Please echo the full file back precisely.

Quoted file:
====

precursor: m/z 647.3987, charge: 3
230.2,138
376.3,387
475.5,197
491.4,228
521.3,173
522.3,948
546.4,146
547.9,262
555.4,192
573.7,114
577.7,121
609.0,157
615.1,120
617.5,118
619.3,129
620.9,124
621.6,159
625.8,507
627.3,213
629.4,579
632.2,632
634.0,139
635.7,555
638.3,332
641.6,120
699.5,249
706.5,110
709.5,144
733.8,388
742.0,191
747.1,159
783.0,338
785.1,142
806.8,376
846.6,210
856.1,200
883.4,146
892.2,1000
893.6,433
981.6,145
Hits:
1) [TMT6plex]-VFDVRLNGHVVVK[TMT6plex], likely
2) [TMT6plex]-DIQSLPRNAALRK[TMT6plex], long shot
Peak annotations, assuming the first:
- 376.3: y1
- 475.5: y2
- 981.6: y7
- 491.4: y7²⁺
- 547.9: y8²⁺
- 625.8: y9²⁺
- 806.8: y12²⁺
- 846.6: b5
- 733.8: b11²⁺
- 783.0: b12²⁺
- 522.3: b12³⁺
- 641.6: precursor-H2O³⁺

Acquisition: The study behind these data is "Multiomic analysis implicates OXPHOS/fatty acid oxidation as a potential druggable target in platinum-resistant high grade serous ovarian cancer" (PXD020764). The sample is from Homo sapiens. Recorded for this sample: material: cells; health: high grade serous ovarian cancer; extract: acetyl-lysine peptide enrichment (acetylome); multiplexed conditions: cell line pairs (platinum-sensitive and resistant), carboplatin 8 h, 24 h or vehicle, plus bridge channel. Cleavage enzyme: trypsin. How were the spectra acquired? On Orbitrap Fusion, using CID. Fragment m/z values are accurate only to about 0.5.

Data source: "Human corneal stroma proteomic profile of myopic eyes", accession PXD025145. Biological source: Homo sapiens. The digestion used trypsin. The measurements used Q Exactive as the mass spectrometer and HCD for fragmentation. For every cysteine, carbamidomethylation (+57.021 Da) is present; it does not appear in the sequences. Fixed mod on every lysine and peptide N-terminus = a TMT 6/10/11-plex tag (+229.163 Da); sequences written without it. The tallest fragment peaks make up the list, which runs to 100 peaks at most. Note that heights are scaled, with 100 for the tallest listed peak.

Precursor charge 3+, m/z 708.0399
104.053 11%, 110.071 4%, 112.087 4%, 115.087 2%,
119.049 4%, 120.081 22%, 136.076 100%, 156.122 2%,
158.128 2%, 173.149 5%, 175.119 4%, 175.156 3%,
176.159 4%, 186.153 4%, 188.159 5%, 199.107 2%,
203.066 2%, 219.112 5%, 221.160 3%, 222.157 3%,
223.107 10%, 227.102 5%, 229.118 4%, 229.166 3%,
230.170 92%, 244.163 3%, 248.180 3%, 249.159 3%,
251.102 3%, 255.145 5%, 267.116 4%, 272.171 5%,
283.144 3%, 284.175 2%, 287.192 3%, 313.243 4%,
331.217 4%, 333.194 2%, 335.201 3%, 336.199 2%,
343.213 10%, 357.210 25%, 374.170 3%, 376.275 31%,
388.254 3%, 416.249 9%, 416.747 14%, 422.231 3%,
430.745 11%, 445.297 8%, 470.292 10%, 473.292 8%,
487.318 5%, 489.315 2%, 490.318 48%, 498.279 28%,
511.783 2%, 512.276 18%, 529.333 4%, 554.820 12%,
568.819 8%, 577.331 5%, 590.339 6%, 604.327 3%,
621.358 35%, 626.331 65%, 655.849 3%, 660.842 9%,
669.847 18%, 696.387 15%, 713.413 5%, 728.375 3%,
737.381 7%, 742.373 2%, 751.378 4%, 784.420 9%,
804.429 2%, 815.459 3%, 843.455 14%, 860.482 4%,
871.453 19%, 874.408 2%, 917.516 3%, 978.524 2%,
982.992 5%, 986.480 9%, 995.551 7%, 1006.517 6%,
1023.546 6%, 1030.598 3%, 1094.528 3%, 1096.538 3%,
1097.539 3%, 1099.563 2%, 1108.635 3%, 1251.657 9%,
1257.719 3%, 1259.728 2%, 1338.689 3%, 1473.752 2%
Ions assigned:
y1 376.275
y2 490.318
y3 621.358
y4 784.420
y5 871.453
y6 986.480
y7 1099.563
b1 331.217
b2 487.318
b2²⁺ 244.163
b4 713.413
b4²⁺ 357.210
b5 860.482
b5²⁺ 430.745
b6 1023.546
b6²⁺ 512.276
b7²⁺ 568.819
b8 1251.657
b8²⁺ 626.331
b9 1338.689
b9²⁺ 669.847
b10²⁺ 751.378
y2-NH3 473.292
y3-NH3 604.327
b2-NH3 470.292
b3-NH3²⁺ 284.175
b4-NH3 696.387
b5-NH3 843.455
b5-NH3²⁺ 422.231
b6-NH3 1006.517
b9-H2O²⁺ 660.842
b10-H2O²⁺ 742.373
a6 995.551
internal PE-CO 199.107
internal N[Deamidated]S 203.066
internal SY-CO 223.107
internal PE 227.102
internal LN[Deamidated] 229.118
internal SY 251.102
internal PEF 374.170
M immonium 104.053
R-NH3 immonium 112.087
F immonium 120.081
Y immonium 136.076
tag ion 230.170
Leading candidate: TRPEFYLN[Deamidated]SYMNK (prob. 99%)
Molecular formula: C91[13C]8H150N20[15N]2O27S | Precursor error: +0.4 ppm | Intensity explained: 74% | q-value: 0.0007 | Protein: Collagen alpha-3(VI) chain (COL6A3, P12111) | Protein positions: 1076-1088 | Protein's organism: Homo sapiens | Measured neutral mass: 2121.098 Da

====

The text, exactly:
precursor: m/z 647.3987, charge: 3
230.2,138
376.3,387
475.5,197
491.4,228
521.3,173
522.3,948
546.4,146
547.9,262
555.4,192
573.7,114
577.7,121
609.0,157
615.1,120
617.5,118
619.3,129
620.9,124
621.6,159
625.8,507
627.3,213
629.4,579
632.2,632
634.0,139
635.7,555
638.3,332
641.6,120
699.5,249
706.5,110
709.5,144
733.8,388
742.0,191
747.1,159
783.0,338
785.1,142
806.8,376
846.6,210
856.1,200
883.4,146
892.2,1000
893.6,433
981.6,145
Hits:
1) [TMT6plex]-VFDVRLNGHVVVK[TMT6plex], likely
2) [TMT6plex]-DIQSLPRNAALRK[TMT6plex], long shot
Peak annotations, assuming the first:
- 376.3: y1
- 475.5: y2
- 981.6: y7
- 491.4: y7²⁺
- 547.9: y8²⁺
- 625.8: y9²⁺
- 806.8: y12²⁺
- 846.6: b5
- 733.8: b11²⁺
- 783.0: b12²⁺
- 522.3: b12³⁺
- 641.6: precursor-H2O³⁺

Acquisition: The study behind these data is "Multiomic analysis implicates OXPHOS/fatty acid oxidation as a potential druggable target in platinum-resistant high grade serous ovarian cancer" (PXD020764). The sample is from Homo sapiens. Recorded for this sample: material: cells; health: high grade serous ovarian cancer; extract: acetyl-lysine peptide enrichment (acetylome); multiplexed conditions: cell line pairs (platinum-sensitive and resistant), carboplatin 8 h, 24 h or vehicle, plus bridge channel. Cleavage enzyme: trypsin. How were the spectra acquired? On Orbitrap Fusion, using CID. Fragment m/z values are accurate only to about 0.5.

Data source: "Human corneal stroma proteomic profile of myopic eyes", accession PXD025145. Biological source: Homo sapiens. The digestion used trypsin. The measurements used Q Exactive as the mass spectrometer and HCD for fragmentation. For every cysteine, carbamidomethylation (+57.021 Da) is present; it does not appear in the sequences. Fixed mod on every lysine and peptide N-terminus = a TMT 6/10/11-plex tag (+229.163 Da); sequences written without it. The tallest fragment peaks make up the list, which runs to 100 peaks at most. Note that heights are scaled, with 100 for the tallest listed peak.

Precursor charge 3+, m/z 708.0399
104.053 11%, 110.071 4%, 112.087 4%, 115.087 2%,
119.049 4%, 120.081 22%, 136.076 100%, 156.122 2%,
158.128 2%, 173.149 5%, 175.119 4%, 175.156 3%,
176.159 4%, 186.153 4%, 188.159 5%, 199.107 2%,
203.066 2%, 219.112 5%, 221.160 3%, 222.157 3%,
223.107 10%, 227.102 5%, 229.118 4%, 229.166 3%,
230.170 92%, 244.163 3%, 248.180 3%, 249.159 3%,
251.102 3%, 255.145 5%, 267.116 4%, 272.171 5%,
283.144 3%, 284.175 2%, 287.192 3%, 313.243 4%,
331.217 4%, 333.194 2%, 335.201 3%, 336.199 2%,
343.213 10%, 357.210 25%, 374.170 3%, 376.275 31%,
388.254 3%, 416.249 9%, 416.747 14%, 422.231 3%,
430.745 11%, 445.297 8%, 470.292 10%, 473.292 8%,
487.318 5%, 489.315 2%, 490.318 48%, 498.279 28%,
511.783 2%, 512.276 18%, 529.333 4%, 554.820 12%,
568.819 8%, 577.331 5%, 590.339 6%, 604.327 3%,
621.358 35%, 626.331 65%, 655.849 3%, 660.842 9%,
669.847 18%, 696.387 15%, 713.413 5%, 728.375 3%,
737.381 7%, 742.373 2%, 751.378 4%, 784.420 9%,
804.429 2%, 815.459 3%, 843.455 14%, 860.482 4%,
871.453 19%, 874.408 2%, 917.516 3%, 978.524 2%,
982.992 5%, 986.480 9%, 995.551 7%, 1006.517 6%,
1023.546 6%, 1030.598 3%, 1094.528 3%, 1096.538 3%,
1097.539 3%, 1099.563 2%, 1108.635 3%, 1251.657 9%,
1257.719 3%, 1259.728 2%, 1338.689 3%, 1473.752 2%
Ions assigned:
y1 376.275
y2 490.318
y3 621.358
y4 784.420
y5 871.453
y6 986.480
y7 1099.563
b1 331.217
b2 487.318
b2²⁺ 244.163
b4 713.413
b4²⁺ 357.210
b5 860.482
b5²⁺ 430.745
b6 1023.546
b6²⁺ 512.276
b7²⁺ 568.819
b8 1251.657
b8²⁺ 626.331
b9 1338.689
b9²⁺ 669.847
b10²⁺ 751.378
y2-NH3 473.292
y3-NH3 604.327
b2-NH3 470.292
b3-NH3²⁺ 284.175
b4-NH3 696.387
b5-NH3 843.455
b5-NH3²⁺ 422.231
b6-NH3 1006.517
b9-H2O²⁺ 660.842
b10-H2O²⁺ 742.373
a6 995.551
internal PE-CO 199.107
internal N[Deamidated]S 203.066
internal SY-CO 223.107
internal PE 227.102
internal LN[Deamidated] 229.118
internal SY 251.102
internal PEF 374.170
M immonium 104.053
R-NH3 immonium 112.087
F immonium 120.081
Y immonium 136.076
tag ion 230.170
Leading candidate: TRPEFYLN[Deamidated]SYMNK (prob. 99%)
Molecular formula: C91[13C]8H150N20[15N]2O27S | Precursor error: +0.4 ppm | Intensity explained: 74% | q-value: 0.0007 | Protein: Collagen alpha-3(VI) chain (COL6A3, P12111) | Protein positions: 1076-1088 | Protein's organism: Homo sapiens | Measured neutral mass: 2121.098 Da